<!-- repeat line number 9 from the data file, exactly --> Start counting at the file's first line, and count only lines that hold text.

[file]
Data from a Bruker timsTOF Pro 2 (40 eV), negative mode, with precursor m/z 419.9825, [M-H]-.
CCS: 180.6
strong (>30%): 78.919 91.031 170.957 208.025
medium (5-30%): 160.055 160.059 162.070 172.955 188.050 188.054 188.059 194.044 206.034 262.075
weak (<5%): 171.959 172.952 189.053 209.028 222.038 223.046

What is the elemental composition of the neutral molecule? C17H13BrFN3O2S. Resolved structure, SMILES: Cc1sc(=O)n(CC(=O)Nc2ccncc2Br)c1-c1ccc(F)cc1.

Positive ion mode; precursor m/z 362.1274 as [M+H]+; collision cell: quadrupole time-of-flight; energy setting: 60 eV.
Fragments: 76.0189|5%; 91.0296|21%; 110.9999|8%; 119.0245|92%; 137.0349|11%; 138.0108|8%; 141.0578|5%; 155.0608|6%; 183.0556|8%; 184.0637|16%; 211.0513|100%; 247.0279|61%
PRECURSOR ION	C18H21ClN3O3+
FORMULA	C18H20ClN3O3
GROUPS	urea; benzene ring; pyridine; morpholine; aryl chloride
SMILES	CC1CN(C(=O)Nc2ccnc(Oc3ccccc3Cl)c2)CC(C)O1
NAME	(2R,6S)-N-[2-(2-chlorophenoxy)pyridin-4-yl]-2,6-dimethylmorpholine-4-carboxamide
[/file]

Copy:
PRECURSOR ION	C18H21ClN3O3+